Thursday, January 14, 2021

One Further Point to Add to Last Night

This morning, I started looking through emails that come to my freelance writing account and realized there was another point I wanted to make in my previous entry that I totally forgot. I just casually mentioned the idea of starting to hate music, which of course was a strong way of saying that I'm souring on the sheer amount of music that I read about each day, which is sent to me under the naïve idea (clueless?) that it's something that I'd be interested in writing about. 

Several years ago, I wrote for Blurt, which started out as a print magazine that rose from the ashes of Harp, a magazine dedicated to a more progressive/indie rock-plus-more type of music. It was a little closer to Magnet than Alternative Press. Anyhow - Blurt published a few issues and then moved to web-only. It's still alive, and as far as I know, it's helmed at least in part by the great Fred Mills, a writer who seems to have an unending enthusiasm for music, which kept me going during those times when checks or recognition were in short supply. 

I haven't written for Blurt in about five years, not due to any animosity but because it was hard keeping another freelance hustle going. The door was still open as far as I could tell. And, I'm still on their masthead, which leads me to my next point.

I know I'm still on the masthead because I continue to receive emails addressed "Dear Blurt," occasionally. The ones I receive the most often start off with "Hi, Shanley." Don't get me wrong - I'm used to being called by my last name. There are plenty of Mikes out there and if you're not going to call me "Mike Shanley," I'm fine with being addressed by the last name. Having worked at a place where last names don't really exist - or they get switched out for the name of the department in which you work - being called "Shanley" feels like someone knows me a little more and  we've made a few steps  in our friendship. 

However, someone who yanked my contact info must have thought Shanley was my first name, and Writer was my last name. (It's my email address.) They didn't bother to get to know me, or figure out who I am. Overall, not a big deal. It generates an internal chuckle when I see it. Occasionally, I'll write back and tell them my full name, which usually generates a quick apology. Still, that's not enough to raise the hackles and make me start to hate the music industry. 

What kills me is the endless parade of oh-so-personal, trying-to-be-deep stories of artists who have had music save their lives, writing songs about being in a dark place after a relationship fell apart but finally realizing that you need to let go and once you let go, you can fly in the sky and see sunshine and hope. And maybe a unicorn or two, which will take you on a magical ride. The last part was completely made up on my part, but I've seen countless variations on the other themes in a lot of promotional emails. This is not to say that these people haven't suffered through dark times or felt worthless when they were abandoned by a lover, or when things didn't work out as we planned. We have all felt that way at one time or another. Which is exactly my point. These p.r. flacks need to stop peddling these stories like they're unique, and haven't been heard a million times before.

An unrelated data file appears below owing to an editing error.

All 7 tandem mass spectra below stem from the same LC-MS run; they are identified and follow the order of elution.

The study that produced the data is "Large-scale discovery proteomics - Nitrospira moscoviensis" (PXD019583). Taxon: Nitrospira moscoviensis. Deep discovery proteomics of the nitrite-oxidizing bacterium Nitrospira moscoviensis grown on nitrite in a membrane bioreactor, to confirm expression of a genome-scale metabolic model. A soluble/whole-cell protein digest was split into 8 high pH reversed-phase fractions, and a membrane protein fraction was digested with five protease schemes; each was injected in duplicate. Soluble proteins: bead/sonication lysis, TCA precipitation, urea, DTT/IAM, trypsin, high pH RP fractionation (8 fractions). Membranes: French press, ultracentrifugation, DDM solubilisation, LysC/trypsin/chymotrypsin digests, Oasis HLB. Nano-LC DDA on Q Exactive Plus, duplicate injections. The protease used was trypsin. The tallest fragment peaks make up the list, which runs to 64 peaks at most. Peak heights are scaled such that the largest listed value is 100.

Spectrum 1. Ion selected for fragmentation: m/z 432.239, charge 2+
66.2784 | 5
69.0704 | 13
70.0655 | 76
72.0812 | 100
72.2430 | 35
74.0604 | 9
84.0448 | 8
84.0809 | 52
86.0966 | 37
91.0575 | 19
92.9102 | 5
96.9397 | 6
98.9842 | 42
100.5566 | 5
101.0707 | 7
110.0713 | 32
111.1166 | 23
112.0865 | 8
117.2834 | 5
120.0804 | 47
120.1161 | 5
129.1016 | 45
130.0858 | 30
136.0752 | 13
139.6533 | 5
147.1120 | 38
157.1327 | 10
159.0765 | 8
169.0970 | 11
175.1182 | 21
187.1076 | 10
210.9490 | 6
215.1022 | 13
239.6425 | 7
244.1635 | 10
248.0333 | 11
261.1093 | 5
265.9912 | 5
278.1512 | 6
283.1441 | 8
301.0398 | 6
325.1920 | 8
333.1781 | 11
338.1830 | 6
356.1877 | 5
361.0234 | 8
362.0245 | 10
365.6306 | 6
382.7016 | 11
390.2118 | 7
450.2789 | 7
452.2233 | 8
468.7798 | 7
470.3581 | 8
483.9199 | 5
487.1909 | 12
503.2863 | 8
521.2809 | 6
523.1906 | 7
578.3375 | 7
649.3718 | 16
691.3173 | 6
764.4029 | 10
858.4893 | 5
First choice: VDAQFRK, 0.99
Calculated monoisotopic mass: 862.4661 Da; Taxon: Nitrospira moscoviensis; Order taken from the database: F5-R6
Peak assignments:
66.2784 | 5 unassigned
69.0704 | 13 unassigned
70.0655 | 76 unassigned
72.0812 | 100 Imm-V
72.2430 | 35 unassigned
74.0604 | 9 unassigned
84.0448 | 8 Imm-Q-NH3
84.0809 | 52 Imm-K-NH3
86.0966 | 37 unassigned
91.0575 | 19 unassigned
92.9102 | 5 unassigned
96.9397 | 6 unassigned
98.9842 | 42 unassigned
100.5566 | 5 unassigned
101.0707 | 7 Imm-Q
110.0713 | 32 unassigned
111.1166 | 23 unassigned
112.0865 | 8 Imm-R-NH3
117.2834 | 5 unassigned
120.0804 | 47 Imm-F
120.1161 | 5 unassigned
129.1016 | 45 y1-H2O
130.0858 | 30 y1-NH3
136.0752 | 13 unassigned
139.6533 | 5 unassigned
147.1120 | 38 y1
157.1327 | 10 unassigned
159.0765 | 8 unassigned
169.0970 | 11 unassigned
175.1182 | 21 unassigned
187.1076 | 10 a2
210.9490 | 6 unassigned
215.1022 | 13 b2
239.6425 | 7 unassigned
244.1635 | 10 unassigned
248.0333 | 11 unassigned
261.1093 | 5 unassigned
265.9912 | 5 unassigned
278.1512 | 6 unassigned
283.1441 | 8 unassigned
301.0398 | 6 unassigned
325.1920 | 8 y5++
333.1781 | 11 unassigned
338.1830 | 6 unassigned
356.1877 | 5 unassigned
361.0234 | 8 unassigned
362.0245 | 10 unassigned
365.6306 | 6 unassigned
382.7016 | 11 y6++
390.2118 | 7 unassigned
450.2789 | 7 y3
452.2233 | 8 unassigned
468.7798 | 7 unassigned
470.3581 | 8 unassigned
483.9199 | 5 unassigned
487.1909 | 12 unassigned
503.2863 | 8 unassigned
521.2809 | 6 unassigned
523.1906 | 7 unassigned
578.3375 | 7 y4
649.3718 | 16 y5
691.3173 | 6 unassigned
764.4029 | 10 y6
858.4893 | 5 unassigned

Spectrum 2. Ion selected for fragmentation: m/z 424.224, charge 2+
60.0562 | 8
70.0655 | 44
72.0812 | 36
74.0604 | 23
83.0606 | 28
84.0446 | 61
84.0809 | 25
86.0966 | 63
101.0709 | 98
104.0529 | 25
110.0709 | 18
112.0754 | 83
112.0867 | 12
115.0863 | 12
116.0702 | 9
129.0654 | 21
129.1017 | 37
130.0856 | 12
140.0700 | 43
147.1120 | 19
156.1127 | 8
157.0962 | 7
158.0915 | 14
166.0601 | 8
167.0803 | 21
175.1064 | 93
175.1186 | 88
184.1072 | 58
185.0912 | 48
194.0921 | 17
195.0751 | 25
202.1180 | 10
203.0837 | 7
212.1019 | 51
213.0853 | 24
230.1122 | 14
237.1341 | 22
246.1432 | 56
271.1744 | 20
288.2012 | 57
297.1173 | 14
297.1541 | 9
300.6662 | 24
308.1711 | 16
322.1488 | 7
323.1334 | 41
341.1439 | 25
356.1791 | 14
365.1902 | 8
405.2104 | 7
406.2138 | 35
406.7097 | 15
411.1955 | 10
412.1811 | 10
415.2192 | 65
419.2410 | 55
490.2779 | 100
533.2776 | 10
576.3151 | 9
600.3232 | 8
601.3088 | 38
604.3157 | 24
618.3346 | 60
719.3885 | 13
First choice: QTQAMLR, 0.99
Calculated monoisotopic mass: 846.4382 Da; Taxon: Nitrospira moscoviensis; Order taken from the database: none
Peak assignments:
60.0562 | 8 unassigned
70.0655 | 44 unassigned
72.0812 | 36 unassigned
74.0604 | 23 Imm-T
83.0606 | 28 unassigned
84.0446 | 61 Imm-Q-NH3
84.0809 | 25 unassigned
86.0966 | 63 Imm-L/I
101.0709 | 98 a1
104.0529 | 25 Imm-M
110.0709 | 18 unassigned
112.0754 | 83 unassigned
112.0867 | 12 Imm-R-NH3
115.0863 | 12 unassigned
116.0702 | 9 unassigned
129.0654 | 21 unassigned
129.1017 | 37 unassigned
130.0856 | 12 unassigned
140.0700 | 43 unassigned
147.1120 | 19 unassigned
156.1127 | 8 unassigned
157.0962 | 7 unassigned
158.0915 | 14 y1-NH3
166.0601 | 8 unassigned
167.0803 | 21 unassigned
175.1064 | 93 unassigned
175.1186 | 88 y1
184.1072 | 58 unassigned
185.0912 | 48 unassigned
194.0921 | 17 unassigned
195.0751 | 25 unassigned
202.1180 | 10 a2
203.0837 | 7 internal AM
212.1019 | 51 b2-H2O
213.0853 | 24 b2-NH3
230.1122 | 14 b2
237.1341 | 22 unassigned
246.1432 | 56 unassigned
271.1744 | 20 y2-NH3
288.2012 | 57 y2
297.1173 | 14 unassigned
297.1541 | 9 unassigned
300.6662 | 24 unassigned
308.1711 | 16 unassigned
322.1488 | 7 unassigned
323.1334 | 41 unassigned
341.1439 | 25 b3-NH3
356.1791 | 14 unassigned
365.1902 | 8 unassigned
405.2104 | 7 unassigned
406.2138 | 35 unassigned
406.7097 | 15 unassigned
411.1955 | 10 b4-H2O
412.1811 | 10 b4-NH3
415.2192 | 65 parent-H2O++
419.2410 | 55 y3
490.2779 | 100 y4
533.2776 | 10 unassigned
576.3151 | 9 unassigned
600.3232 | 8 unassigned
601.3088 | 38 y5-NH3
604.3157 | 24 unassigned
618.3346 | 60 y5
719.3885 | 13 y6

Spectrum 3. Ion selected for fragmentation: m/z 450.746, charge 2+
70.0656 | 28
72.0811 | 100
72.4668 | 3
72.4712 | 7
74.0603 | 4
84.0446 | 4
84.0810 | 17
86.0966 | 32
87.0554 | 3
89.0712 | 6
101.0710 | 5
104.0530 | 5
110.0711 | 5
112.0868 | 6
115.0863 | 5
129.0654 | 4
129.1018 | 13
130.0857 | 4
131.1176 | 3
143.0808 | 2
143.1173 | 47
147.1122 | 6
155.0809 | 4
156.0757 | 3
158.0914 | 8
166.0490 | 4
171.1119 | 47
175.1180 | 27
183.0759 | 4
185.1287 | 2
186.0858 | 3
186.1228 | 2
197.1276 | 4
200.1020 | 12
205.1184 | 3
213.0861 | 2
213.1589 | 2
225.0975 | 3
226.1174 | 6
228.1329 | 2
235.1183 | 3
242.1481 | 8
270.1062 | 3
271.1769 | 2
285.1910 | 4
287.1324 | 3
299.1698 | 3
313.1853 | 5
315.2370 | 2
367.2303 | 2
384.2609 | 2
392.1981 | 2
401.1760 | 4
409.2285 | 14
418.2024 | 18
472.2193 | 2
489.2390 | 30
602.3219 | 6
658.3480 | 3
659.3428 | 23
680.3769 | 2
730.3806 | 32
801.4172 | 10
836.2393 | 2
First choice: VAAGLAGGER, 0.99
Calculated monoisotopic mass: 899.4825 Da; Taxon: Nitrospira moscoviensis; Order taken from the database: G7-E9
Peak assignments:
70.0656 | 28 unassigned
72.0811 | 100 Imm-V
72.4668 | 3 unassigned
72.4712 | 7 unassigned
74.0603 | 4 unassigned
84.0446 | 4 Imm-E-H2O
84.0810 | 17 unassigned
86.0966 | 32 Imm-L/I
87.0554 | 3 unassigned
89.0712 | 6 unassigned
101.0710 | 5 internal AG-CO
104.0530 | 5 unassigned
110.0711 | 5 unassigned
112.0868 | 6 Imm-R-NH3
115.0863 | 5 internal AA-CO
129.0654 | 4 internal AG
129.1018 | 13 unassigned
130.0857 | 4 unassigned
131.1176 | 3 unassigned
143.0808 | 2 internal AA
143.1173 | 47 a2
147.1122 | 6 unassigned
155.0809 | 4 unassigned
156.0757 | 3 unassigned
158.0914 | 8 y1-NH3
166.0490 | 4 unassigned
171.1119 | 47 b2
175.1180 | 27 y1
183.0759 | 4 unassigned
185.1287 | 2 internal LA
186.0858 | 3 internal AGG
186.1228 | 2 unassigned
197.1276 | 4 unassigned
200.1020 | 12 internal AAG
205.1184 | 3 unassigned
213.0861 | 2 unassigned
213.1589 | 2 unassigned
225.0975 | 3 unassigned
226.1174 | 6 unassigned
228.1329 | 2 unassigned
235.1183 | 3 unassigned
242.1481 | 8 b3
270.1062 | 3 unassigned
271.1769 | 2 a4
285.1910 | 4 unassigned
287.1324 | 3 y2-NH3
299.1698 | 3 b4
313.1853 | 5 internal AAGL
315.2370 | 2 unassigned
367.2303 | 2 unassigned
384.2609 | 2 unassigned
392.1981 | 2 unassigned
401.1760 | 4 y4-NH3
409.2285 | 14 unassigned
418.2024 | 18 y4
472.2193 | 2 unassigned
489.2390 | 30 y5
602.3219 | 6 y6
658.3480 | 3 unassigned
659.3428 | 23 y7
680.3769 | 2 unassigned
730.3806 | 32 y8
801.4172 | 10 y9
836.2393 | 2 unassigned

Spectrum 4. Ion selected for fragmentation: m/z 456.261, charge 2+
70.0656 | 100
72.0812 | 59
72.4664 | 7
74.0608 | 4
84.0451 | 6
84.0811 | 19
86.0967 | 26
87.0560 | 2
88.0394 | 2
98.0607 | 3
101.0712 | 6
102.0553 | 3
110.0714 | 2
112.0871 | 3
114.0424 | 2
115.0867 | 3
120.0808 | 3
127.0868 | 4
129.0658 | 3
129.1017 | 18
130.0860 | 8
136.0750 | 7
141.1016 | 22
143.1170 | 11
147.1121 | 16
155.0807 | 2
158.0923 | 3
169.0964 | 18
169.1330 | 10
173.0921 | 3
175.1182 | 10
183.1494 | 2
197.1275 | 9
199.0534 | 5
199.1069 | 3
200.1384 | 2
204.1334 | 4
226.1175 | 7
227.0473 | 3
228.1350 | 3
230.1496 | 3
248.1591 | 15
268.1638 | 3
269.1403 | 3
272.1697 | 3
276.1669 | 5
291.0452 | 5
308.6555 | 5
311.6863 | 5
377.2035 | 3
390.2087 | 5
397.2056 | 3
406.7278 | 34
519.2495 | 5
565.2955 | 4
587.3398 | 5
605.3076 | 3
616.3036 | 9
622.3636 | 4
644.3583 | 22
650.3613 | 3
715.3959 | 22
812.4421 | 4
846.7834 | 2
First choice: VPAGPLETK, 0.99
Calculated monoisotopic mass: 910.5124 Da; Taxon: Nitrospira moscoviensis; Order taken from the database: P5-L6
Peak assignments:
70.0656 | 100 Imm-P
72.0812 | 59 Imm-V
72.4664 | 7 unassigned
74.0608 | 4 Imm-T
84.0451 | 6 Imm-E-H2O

I'm not trying to be heartless and cold. When you have these feelings, life sucks. It's hard to get you back up on your feet again. But somewhere I feel like there is a fleet of p.r. people hustling aspiring performers into paying them all kinds of money with the promise that they will get their song (and it's usually a song, rarely an album, since today's attention span can handle that) out to people and get it a million plays on Spotify. Which means they'll have enough money to order extra toppings on their pizza on Friday, if they're lucky.

During the '90s and early '00s, a lot of independent p.r. companies sprouted up as more and more  bands started releasing material. A lot of them were really good at their jobs, having come to this work out of college radio, indie fanzines and/or their own bands. Their passion came across in their releases and they helped get the word out about bands that deserved greater attention. While working at a couple local alternative press weeklies, I started paying closer attention to mailings from certain companies, figuring that what they sent me must be pretty good, or at least worth a listen, given their roster of artists.

As time goes on, there are more people making music and more people clamoring for attention. And more people see the opportunity to push these young hopefuls. But the quality of the p.r. seems to cater more to Cosmopolitan readers than to readers of Blurt. It's much more generic and less about individuality. Even before COVID made it impossible to go out and perform live, a whole lot more people were doing home recordings before they really had anything to say. Part of me feels like these musicians and singers are being tricked into thinking they're something that they're not.

If you read the previous blog post, you'll see that I admitted that I'm less informed on independent pop/rock music that I am about jazz these days. So maybe I'm off base about this. Or maybe my age is just showing. Or it could be that this general shift toward "My music is powerful because I'm passionate about what I do" has pushed me away from that music in the first place. 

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